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by Vault Law Editors | March 31, 2009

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Not too long ago, most companies viewed efforts to raise numbers of women and ethnic minorities as a necessary evil imposed by affirmative action laws. But nowadays, more and more companies are waking up to the fact that diversity is good business.

Companies are enjoying the benefits that come with employing people from different backgrounds. For example, global companies with minority clients are better able to communicate with clients worldwide.

But just stating a commitment to diversity isn't enough to ensure that a company has created a comfortable environment for all of its employees. They must put time and money into building an atmosphere where minorities can succeed.

Prove it!

Some companies do a far better job of this than others. The following companies have a dedication to diversity that goes beyond mere quota-meeting. At all levels, these ten firms make it clear that diversity is a priority.

The surest way to prove a commitment to diversity: representation of minorities and women in senior management - a sign that the company is not just managing to recruit and hire minorities, but also to retain and promote them. Fortune reports that minority groups represent 12.4% of the officials and managers of an average company. Most of our top ten beat that percentage.

Another positive sign: funding support groups and other programs for women and members of minority groups (including ethnic minorities, disabled workers, gays and lesbians). Our best companies also make concerted efforts to do business with minority-owned enterprises. Finally, any company that takes the issue of diversity seriously must acknowledge that there's still a long way to go.

~Top Ten Companies

American Express

You'd expect a financial and travel services company with customers and branches all over the world to have an expansive view of its own employee diversity - and you'd be right. Consistently honored in the media as one of the nation's top employers, American Express is known for supporting and encouraging minorities both inside and outside its walls.

Its president and COO is Kenneth Chenault, an African American who also sits on the company's board of directors. Also on the board are two women and presidential confidante Vernon Jordan. Chenault is widely considered to be the leading candidate to succeed current Amex CEO Harvey Golub. Contacts at the firm confirm there are "a large number of women and minorities in upper management positions," and add that American Express' "minority recruiting is very proactive."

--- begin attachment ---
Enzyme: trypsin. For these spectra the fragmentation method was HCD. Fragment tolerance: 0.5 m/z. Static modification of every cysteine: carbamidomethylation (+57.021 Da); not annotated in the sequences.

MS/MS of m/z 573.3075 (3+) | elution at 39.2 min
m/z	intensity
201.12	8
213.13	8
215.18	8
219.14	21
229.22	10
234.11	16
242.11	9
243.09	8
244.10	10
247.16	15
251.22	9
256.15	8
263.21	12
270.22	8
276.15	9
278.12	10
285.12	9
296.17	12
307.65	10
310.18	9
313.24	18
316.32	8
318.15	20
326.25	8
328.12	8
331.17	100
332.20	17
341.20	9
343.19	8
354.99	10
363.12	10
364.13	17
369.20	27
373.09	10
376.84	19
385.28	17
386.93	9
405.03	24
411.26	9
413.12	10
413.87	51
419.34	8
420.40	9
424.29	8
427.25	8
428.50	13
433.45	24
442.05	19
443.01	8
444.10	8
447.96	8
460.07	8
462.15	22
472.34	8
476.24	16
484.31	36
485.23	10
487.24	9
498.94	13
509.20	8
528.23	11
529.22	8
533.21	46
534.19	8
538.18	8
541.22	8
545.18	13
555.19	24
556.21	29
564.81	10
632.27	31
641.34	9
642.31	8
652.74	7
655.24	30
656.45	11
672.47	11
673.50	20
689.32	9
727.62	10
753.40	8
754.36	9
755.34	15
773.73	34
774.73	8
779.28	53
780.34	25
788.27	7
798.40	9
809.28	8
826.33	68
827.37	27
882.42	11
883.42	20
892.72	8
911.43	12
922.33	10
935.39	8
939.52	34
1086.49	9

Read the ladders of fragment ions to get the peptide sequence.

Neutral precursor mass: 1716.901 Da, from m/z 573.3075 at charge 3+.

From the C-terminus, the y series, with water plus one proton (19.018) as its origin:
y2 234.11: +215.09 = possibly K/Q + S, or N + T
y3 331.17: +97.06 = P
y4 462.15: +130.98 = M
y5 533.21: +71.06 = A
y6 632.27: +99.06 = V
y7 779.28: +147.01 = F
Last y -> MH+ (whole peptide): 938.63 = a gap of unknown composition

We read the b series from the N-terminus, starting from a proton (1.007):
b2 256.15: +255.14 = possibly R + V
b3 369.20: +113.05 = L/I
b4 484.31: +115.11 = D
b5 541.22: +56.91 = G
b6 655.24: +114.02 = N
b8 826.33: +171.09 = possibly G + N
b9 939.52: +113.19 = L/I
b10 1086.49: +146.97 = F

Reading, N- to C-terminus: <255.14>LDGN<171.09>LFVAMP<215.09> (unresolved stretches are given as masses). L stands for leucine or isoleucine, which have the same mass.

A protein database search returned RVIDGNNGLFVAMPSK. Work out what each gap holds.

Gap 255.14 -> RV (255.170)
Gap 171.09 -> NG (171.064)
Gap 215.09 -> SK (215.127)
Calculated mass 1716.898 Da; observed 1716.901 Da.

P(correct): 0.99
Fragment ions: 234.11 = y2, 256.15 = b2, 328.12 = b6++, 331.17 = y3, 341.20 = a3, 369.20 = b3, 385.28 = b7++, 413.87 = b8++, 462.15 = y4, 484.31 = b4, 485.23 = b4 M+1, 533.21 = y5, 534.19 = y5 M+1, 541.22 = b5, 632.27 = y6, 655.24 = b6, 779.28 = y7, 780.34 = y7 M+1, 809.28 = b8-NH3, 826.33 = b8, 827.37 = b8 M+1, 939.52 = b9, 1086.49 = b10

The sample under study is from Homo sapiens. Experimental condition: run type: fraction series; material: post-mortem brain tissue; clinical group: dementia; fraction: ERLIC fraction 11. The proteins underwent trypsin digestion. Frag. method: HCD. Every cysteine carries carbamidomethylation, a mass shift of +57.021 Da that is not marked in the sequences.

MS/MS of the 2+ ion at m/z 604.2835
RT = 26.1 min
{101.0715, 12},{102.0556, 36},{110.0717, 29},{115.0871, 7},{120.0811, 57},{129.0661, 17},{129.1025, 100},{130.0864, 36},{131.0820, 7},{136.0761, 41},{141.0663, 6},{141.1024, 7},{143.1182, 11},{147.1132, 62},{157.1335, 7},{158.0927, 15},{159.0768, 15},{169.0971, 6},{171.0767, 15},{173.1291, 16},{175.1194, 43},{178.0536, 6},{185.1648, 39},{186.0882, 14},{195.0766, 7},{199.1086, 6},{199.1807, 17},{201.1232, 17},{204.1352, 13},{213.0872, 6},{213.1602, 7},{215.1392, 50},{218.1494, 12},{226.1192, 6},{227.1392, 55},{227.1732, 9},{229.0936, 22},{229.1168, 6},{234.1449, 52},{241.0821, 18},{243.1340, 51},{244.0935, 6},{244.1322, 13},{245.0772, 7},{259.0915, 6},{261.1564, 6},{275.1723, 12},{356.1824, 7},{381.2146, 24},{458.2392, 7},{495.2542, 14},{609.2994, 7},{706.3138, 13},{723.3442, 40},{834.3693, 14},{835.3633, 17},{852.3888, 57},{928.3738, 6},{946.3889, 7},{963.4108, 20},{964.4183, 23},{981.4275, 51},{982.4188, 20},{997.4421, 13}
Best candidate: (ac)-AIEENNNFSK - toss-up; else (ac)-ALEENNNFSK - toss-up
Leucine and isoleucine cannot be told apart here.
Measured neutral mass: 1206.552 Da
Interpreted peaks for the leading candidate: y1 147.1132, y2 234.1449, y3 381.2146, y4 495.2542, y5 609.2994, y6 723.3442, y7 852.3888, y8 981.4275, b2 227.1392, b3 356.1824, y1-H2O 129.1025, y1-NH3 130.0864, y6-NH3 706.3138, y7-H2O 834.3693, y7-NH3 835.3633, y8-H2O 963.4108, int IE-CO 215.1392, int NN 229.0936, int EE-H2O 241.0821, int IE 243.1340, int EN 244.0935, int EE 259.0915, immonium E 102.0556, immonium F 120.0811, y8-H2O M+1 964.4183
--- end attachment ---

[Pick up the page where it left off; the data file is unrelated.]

Diversity programs are mandatory for all American Express employers. One insider offers that "violation of diversity policies is grounds for dismissal, though human resources also has the discretion to offer counseling, training or probation Reports one recent MBA hire: "Diversity issues are addressed at all levels, and almost all employees seem satisfied with the commitment the company has made towards women and minorities."

The firm offers domestic partnership benefits to life partners of gay and lesbian employees, and supports employee-created and run networks which include the Black Employment Network (BEN); Association of Hispanics Organized to Raise Awareness (AHORA); Asians Supporting International Awareness (ASIA); Gay and Lesbian Organization to Build Equality (GLOBE); Women's Issue Network (WIN), and a group for Christian employees.

~Amex also devotes time and money to encourage minorities outside its walls. It is a corporate sponsor of the Consortium for Graduate Study in Management - a program that grants merit-based fellowships to minorities in MBA programs at 11 Universities, including NYU's Stern School of Business, the Haas School of Business at UC Berkeley, and UVA's Darden School of Business. In addition, Amex fosters long-term relationships with city and state governments, nati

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